Ref. :  000017822
Date :  2005-03-21
Language :  English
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Partage de la raison

Partage de la raison

Author :  Rada Iveković


Borders on the land or boundaries in the minds – partages de la raison - are lines drawn to produce difference, then to hierarchise it and finally to render it normative. In that sense, the view of the “delay” of female citizenship in time (some 150 years, in France, against “universal” i.e. male suffrage) or of the “backwardness” of Third World countries compared with the West, which are as many attempts to set a boundary in time between the Modern and the pre-Modern, are themselves normative viewpoints. They will now have to be revised if we want to move away from a Eurocentric perspective towards diverse sconfinamenti, transbordering. What may substantially correct the more traditional Eurocentric approach to borders and boundaries is “positioning oneself there where thinking is a vital necessity”. We might want to meditate on that: not rooting the “subject position” or rather the “process that the subject is” in the ego-position (individual or collective), but rather building it on the side of vital necessity: there, where thinking is the last recourse to survival and to the existential (not only in the material sense), because there is nothing else. We also want to reflect on the building en creux of citizenship in a positive way, even there where it is not recognised, or where it is only a hope for the future. In situations of displacement, homelessness, refuge, of fleeing populations or migrant movements. This involves changing view of borders and of partitions: these are not necessarily only those rigid territorial, spatial lines: they open up everywhere and in hitherto unexpected ways.
We will try to reflect on con-stitution / in-stitution as a way of establishing “ex-stitutions” (exceptions) too, those externalised “areas” or “times” that are without the scope of thinking and left unreflected, thus reproducing the normative rift of - reason and its opposite.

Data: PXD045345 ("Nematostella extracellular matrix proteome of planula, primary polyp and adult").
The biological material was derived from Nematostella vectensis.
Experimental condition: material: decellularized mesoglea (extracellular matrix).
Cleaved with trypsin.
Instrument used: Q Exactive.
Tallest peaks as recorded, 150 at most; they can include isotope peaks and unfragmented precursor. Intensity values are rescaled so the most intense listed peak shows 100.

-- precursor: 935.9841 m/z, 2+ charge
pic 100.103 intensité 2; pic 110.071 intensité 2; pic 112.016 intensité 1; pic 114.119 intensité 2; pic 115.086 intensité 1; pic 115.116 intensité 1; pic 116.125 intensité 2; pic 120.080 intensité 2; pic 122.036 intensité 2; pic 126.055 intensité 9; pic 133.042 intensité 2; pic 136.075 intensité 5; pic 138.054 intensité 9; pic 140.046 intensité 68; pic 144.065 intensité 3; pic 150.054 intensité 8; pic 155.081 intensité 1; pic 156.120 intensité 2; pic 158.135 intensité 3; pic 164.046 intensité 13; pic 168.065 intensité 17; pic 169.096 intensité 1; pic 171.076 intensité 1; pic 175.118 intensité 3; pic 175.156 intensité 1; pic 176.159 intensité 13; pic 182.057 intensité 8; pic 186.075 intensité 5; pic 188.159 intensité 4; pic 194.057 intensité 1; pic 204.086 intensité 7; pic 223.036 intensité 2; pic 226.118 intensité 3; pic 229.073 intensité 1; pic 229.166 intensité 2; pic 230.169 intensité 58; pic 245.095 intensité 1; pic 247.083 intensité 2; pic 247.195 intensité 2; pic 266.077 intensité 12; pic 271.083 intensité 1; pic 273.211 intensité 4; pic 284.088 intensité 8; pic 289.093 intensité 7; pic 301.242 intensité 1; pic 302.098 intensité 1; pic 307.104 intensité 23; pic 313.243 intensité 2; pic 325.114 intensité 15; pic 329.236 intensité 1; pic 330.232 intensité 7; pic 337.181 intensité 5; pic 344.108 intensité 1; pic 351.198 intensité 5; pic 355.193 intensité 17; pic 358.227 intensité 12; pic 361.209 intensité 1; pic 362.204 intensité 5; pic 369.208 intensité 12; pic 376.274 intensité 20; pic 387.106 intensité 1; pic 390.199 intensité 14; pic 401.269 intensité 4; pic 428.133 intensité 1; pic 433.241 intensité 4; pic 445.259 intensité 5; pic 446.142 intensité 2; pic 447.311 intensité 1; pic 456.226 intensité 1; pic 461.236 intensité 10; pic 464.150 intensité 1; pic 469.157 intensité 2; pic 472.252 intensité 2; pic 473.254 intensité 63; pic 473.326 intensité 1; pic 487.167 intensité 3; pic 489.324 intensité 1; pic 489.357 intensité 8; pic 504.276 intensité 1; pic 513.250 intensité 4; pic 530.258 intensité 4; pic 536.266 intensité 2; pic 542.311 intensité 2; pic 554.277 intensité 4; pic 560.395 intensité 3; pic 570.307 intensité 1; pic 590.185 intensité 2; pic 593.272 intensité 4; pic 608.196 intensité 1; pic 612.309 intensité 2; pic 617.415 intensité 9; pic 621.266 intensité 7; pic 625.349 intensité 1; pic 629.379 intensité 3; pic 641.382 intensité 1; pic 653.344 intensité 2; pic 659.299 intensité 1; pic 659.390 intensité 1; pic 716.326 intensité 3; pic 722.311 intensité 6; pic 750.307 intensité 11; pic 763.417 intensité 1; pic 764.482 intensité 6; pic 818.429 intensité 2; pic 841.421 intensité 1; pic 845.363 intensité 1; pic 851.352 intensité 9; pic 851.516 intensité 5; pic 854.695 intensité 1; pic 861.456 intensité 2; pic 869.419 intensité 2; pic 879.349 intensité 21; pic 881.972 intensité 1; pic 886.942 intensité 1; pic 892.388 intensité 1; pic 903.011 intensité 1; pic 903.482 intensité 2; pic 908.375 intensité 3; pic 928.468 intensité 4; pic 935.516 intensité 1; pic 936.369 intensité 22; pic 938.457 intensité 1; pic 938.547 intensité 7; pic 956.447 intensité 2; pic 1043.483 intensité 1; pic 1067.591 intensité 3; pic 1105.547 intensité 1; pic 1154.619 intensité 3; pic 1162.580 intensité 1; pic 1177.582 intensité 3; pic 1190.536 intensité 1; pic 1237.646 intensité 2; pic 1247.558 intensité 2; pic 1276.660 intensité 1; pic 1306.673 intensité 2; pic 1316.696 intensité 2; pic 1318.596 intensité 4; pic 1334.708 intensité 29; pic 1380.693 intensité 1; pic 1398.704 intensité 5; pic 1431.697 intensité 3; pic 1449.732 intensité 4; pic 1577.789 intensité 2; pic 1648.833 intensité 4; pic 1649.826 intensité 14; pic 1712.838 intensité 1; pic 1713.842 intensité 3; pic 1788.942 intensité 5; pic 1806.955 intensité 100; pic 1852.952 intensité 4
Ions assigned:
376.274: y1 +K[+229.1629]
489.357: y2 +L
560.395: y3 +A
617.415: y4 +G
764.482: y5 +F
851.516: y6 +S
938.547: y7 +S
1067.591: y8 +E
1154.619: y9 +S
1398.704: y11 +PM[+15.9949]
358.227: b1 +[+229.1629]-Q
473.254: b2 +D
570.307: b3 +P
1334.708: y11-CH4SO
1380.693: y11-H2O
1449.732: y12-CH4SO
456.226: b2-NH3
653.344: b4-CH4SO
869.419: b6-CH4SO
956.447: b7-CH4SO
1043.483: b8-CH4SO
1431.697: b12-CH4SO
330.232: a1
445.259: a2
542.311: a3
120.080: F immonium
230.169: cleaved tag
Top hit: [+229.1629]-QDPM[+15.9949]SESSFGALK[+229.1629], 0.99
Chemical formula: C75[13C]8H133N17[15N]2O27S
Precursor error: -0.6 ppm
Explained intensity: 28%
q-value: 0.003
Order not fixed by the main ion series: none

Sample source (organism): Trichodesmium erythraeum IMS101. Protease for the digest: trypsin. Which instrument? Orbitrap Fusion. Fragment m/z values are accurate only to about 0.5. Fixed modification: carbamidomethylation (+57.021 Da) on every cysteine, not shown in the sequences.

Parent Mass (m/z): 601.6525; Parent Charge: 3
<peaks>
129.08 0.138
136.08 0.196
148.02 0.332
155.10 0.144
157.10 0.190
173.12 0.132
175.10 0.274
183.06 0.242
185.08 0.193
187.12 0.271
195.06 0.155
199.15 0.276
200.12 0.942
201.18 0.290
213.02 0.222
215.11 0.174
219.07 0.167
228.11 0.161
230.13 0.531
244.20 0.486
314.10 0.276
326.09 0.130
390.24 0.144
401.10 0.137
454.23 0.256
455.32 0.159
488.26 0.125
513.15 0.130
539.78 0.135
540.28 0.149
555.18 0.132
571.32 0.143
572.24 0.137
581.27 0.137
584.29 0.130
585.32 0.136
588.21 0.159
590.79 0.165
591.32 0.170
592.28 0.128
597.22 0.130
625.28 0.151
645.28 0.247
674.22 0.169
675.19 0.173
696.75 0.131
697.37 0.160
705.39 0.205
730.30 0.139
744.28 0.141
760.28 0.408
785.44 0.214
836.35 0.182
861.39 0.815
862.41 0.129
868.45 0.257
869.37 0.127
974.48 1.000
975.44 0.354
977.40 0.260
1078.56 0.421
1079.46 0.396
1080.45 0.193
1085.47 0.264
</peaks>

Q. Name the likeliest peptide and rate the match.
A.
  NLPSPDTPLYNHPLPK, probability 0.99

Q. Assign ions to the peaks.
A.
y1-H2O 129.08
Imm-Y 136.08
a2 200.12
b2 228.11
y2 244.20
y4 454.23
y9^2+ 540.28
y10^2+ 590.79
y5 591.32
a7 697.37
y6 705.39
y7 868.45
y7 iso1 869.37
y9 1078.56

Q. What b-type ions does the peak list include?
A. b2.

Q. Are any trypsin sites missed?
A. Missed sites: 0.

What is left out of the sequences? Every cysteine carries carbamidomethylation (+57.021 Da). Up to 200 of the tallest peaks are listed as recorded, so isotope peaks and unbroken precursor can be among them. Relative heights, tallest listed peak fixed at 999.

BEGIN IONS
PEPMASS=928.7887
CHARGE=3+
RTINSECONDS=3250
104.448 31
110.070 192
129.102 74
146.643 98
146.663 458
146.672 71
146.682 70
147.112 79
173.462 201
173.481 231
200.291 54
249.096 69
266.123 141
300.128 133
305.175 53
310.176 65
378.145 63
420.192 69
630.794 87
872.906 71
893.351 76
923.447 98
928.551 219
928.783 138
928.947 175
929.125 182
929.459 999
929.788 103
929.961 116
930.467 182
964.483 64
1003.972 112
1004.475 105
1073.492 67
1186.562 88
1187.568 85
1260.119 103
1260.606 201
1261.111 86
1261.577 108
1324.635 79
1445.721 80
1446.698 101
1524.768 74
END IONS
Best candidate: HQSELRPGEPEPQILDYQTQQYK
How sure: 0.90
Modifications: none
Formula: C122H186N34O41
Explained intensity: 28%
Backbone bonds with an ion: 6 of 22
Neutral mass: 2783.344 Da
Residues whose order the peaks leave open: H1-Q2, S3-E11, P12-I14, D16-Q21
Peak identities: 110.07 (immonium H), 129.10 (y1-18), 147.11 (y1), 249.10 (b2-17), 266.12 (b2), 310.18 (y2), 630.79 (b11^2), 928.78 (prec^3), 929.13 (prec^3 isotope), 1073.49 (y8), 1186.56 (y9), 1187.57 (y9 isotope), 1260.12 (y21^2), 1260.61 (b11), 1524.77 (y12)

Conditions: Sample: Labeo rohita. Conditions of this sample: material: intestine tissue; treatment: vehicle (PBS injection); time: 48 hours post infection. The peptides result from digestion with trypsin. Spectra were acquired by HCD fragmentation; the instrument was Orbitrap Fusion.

Countries, Minds, worldviews, cultures can be split in different ways. We started working on geographical, territorial partitions (certainly because these were also otherwise painful, as families are partitioned etc.), and then found out that partitions can happen along many other dividing lines. It is possible to say of any society, quite beyond the state, that it is divided over a variety of matters. The state may deepen, try to defuse those divides, it may maintain them or feed them. Not only are states subject to partitioning (from the nation to partition, from partition to the nation), but societies also suffer profound divisions constantly reconfigured and negotiated.

It seems increasingly obvious that we cannot separate state partitions, social cleavages and partitions of the mind, or partage de la raison.

We must also be reminded, as Balibar says, that borders are a European invention, and mainly colonial at that. The new globalised situation has indeed produced new borderlines inside Europe itself, areas out of reach by its citizens, areas where the law does not apply, before the migrants and refugees even have a chance to ask for asylum. New poverty borders, and lines of division of the various new camps or indistinct airport areas where refugees are removed from our sight.

Speaking about partitions and transitions implies a modern Western episteme which may be inadequate in the sense that it pretends to apply to other parts of the world according to Western criteria. It is self-understood for example that it is the Western type of Modernity that is being globalised, and that is not wrong in a self-critical Western perspective, or in another way, in a critical post-colonial perspective too. This certainly depends on the way Modernity is defined, but overcoming the paradigm of the Western épistémè alone asks for opening the definitions of Modernity to other directions (points cardinaux) : not binding it by its origin but defining it also independently in order to open it to the future.